Julian Bivins Named Chair of Council for the Advancement and Support of Education

Julian Bivins headshot

Julian Bivins

July 20, 2007 — Julian M. Bivins Jr., assistant vice president for advancement in the University of Virginia’s Office of Development and Public Affairs, has been named chairman of the board of trustees for the Council for Advancement and Support of Education, an international organization created to advance and support educational institutions through alumni relations, communications, marketing and fund raising.

Bivins, 51, served as chairman-elect of CASE for the past two years and became chairman last week at a CASE meeting in Chicago. He will serve a two-year term.

CASE has 3,300 institutional members and 22,700 professional members around the world. It has a presence in North America and Europe, is expanding in Africa and is incorporating in the Asia Pacific region, based in Singapore.

"Julian Bivins is a true Renaissance man who understands and values the critically important work advancement professionals do on behalf of educational institutions around the world,” said John Lippincott, president of CASE.  “We are honored to have Julian leading CASE at such an exciting time in our history, as we focus on international growth, the diversification of the profession, and research that will help our members be even more effective in their work."

Bivins said the vastness of the organization has been instructional.    

“While we tend to be isolationist in our own institutions, we are, in fact, part of a vibrant, exciting and innovative profession,” he said.

From his vantage point as chairman, Bivins can better see this global community as a network of talented people.

“Part of the chairman’s role is to facilitate connections with groups of really talented people,” he said.

CASE members can also provide expertise that is available to U.Va.

“We have so many other people to draw upon for innovation and solving problems,” Bivins said. “We can talk to people who have faced things in ways we did not know about before. There is no monopoly on innovation and creativity.”

Bivins brings his own talents to the job. He received his undergraduate degree in International Business Administration from the American University in Paris. In his final two years at the school, he assisted the dean of students for health and counseling services. He managed counseling, health and insurance services for 500 students and staff, student resident and work visa relations with the French government, and supervised specialized projects initiated by the dean.  Following graduation, he worked for a Franco/American television production company in Paris and Renaissance Broadcasting before attending graduate school.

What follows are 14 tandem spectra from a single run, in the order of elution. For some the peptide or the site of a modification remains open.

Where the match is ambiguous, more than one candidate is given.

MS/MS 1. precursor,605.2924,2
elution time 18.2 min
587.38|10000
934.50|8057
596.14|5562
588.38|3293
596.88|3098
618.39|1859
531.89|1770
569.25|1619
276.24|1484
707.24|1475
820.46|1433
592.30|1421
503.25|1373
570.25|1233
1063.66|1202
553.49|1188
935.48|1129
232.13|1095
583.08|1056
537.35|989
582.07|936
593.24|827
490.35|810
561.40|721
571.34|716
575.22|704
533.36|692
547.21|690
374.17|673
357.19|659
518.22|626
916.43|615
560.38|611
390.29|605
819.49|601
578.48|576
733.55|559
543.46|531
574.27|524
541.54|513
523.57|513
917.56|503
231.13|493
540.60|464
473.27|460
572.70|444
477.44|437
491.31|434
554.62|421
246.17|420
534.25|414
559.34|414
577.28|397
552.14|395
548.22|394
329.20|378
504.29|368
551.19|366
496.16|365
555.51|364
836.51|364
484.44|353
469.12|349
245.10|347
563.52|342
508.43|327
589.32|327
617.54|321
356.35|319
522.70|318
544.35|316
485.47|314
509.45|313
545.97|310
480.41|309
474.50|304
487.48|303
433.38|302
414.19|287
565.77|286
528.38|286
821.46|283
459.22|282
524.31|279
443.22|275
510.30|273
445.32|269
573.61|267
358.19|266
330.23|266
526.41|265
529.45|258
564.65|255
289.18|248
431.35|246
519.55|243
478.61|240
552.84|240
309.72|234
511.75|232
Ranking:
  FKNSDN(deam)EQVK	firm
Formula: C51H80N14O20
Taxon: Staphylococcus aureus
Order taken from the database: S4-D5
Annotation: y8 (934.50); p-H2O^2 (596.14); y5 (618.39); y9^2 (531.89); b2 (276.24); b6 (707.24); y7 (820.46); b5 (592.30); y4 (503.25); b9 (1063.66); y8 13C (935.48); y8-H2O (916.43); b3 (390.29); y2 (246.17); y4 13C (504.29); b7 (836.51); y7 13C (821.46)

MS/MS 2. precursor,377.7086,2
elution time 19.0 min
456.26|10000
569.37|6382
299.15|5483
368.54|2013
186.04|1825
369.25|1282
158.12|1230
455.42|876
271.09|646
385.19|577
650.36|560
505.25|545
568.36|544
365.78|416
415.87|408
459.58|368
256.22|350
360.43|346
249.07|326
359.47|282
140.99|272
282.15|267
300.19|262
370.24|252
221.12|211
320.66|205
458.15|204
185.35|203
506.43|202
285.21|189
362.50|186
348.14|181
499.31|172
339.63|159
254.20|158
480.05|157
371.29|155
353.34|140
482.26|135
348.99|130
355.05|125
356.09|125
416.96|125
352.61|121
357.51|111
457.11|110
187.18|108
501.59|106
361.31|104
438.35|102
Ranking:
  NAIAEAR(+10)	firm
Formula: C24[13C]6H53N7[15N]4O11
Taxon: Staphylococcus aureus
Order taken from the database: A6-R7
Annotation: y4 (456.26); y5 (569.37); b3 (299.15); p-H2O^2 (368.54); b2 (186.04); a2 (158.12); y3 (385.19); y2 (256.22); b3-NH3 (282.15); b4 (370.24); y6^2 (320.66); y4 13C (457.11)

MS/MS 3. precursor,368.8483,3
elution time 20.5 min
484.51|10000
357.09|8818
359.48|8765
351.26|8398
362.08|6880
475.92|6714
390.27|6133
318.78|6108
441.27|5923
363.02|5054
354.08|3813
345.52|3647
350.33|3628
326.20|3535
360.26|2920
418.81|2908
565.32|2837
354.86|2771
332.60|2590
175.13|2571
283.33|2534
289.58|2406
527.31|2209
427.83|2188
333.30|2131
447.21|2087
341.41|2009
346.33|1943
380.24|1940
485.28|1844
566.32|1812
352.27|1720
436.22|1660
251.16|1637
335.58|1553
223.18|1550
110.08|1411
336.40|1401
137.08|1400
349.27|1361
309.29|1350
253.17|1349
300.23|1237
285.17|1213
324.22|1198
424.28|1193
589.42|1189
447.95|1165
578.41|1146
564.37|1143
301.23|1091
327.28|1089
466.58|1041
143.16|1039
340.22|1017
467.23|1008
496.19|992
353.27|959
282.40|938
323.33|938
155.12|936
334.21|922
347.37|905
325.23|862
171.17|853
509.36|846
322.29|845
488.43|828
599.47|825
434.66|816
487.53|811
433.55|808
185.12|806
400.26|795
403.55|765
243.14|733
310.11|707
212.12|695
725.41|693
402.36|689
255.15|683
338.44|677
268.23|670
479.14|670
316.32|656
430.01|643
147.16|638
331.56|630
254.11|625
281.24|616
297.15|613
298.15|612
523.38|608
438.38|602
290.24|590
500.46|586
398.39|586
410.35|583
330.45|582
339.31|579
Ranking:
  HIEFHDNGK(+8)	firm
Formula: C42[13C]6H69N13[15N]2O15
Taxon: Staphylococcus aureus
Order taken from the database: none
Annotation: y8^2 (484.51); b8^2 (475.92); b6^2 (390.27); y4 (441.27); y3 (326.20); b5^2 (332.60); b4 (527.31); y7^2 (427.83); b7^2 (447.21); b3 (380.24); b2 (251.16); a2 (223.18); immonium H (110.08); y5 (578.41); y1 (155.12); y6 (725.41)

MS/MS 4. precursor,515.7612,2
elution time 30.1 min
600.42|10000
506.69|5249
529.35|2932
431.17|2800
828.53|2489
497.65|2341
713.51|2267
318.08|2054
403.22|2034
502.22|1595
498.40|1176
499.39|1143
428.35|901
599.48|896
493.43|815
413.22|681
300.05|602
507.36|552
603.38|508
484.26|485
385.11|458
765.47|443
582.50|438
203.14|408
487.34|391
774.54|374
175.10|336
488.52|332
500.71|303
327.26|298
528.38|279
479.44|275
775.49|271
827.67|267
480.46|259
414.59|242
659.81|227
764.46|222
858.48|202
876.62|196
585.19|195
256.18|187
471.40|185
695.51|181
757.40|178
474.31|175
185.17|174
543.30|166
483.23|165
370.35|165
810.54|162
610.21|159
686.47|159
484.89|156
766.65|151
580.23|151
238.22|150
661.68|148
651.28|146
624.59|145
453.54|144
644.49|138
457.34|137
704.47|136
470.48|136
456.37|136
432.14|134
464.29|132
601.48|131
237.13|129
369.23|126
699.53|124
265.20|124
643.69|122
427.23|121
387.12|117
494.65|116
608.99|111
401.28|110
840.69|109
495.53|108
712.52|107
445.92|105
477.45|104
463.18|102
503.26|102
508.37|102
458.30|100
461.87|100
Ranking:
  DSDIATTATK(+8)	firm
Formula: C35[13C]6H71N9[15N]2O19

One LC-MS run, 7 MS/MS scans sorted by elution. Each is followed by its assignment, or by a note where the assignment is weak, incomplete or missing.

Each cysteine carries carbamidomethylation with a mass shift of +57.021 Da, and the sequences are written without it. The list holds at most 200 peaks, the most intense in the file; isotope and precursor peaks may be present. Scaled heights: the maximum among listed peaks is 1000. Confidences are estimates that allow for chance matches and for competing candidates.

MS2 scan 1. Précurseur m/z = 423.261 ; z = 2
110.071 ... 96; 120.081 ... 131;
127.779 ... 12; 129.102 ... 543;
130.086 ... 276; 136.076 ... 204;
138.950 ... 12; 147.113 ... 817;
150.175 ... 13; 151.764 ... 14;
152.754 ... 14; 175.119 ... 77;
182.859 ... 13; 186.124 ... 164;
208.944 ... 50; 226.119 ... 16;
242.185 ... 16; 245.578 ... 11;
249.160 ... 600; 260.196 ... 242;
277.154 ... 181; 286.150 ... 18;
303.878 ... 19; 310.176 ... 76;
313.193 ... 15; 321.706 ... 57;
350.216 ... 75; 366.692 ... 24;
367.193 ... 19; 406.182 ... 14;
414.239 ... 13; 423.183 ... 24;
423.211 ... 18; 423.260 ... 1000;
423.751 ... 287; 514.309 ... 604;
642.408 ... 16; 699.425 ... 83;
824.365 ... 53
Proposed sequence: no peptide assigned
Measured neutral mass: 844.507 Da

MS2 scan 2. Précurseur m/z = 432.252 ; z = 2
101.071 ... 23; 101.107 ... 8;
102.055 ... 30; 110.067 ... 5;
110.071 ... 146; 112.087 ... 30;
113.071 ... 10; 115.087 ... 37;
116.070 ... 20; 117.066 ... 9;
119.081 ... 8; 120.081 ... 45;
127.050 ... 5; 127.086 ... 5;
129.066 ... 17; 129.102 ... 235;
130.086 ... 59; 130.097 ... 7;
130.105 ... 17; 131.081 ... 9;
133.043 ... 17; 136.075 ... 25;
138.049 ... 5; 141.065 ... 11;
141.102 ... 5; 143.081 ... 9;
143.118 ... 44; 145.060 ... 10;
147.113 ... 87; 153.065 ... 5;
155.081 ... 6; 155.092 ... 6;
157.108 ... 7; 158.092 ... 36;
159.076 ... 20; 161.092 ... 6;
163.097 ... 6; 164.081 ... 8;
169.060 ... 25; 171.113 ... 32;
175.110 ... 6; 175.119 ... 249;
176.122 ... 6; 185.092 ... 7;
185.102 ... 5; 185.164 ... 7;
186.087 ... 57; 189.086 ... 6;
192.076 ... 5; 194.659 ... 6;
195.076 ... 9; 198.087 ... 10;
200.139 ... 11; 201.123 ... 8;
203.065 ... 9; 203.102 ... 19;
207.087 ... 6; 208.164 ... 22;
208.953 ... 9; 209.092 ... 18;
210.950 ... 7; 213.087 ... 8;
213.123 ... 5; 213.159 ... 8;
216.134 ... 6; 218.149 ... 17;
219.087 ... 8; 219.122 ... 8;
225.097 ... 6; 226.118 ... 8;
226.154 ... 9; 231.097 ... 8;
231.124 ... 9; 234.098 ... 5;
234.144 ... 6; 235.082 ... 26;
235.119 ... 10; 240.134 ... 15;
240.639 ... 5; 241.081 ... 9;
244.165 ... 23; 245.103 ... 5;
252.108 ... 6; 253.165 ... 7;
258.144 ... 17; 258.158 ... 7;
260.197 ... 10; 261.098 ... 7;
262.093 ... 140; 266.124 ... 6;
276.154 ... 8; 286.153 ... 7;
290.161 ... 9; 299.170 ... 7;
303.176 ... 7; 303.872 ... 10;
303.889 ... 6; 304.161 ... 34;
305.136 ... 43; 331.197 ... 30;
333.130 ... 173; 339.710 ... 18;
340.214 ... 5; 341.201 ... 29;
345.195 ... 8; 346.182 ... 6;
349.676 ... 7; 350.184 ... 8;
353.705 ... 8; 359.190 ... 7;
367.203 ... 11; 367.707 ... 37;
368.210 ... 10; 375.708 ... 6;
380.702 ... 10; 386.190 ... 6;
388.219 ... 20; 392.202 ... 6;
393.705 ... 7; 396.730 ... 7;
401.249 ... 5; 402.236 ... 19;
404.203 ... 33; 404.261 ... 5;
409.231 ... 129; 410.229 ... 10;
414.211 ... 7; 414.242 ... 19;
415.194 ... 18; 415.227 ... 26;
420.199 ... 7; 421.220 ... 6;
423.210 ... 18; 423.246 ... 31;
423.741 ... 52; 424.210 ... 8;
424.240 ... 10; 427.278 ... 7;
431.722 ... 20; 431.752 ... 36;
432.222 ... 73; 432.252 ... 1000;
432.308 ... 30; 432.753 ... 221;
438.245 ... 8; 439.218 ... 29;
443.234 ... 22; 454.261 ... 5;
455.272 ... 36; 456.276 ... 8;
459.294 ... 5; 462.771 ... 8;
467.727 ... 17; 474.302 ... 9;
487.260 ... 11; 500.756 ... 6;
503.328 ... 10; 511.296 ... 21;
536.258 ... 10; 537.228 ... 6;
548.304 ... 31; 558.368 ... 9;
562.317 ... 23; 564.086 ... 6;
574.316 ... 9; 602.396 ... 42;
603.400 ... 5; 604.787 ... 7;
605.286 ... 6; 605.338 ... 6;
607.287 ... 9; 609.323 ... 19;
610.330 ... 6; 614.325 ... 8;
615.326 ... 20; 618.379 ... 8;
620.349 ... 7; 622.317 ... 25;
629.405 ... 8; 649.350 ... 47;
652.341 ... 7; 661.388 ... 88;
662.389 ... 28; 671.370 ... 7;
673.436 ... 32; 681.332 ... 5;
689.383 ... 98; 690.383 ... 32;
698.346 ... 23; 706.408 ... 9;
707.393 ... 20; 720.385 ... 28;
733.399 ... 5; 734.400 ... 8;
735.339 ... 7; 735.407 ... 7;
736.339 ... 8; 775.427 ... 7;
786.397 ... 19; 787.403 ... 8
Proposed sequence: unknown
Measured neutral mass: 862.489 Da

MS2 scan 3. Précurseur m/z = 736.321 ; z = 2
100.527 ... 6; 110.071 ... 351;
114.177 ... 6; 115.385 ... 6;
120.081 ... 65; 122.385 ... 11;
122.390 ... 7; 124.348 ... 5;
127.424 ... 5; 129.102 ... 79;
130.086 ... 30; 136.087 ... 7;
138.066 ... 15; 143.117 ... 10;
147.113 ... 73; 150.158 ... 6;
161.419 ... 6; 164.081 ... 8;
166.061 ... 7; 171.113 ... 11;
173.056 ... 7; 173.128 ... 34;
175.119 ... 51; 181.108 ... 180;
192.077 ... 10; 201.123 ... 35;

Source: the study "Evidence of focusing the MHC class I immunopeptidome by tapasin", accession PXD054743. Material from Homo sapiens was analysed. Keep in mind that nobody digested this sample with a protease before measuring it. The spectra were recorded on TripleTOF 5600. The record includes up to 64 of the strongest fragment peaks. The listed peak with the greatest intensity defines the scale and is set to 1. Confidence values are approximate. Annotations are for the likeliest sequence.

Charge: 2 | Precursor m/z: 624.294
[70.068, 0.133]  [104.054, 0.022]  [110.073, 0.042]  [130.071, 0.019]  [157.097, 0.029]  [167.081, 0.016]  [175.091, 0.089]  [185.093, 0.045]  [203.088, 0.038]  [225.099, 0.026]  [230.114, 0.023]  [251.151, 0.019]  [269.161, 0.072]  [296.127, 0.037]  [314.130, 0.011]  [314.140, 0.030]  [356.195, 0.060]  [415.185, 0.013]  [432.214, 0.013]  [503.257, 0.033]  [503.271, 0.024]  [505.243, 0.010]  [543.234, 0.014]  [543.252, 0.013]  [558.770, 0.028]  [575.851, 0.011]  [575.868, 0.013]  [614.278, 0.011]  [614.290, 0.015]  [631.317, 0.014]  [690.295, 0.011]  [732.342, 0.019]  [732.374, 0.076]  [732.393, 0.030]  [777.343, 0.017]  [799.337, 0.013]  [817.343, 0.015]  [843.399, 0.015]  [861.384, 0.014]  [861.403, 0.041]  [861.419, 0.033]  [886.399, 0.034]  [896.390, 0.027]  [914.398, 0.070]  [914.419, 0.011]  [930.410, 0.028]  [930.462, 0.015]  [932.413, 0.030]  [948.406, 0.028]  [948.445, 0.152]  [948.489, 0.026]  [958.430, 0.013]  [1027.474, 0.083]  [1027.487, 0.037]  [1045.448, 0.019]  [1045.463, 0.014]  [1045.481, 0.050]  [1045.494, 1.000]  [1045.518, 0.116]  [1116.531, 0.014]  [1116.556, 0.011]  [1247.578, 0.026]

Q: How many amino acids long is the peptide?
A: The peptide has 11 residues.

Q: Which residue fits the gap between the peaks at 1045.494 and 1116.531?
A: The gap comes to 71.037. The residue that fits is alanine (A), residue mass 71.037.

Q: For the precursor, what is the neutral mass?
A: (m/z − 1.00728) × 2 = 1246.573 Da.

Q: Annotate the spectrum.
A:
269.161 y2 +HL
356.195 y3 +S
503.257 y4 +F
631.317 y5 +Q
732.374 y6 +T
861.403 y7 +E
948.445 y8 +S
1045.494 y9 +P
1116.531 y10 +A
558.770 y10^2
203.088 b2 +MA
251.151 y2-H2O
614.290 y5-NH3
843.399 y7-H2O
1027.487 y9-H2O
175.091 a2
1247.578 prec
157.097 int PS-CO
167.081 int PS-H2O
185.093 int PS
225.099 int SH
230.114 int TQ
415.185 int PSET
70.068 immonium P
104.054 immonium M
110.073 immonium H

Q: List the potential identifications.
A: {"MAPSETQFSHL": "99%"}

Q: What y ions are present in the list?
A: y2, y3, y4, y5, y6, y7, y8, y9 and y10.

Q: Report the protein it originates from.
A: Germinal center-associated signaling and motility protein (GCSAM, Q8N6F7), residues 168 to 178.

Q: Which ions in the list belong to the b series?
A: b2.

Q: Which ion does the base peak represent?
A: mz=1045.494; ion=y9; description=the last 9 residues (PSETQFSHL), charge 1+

He received a master’s degree in applied economics from the University of Delaware and worked for three years consulting in econometrics for electric utilities. He earned his law degree from U.Va.’s School of Law in 1989, after which he was managing director of EuroSource, where he implemented marketing strategies for a national sales program of European clocks and weather instruments, and directed the company's day-to-day operations.

His training in multiple disciplines lets him “take information and pull out what is appropriate,” he said.

“Since I went to school in Europe, I can have another view of the profession,” he said. “One that is not limited to North America. I can look at a set of skills and see what works in other parts of the world, see what makes their lives easier.”

As assistant vice president for advancement in U.Va.’s Development and Public Affairs office, Bivins’ management responsibilities include human resources, facilities management, gift accounting, budget ($16 million) and procurement activities, along with all desktop and advancement computing services. He also provides managerial oversight for donor identification, cultivation, recognition and stewardship activities, including phonathon operations.

“Being elected to a position of such respect and stature is a tribute to Julian as an individual and as a professional,” said Robert D. Sweeney, senior vice president for development and public affairs. “I also felt pride on the University's behalf in that one of our own leaders has established himself as a national leader in philanthropy and higher education.  In many ways, his selection to a leadership role at CASE serves as a validation of the University and the competence and professionalism of its leaders.”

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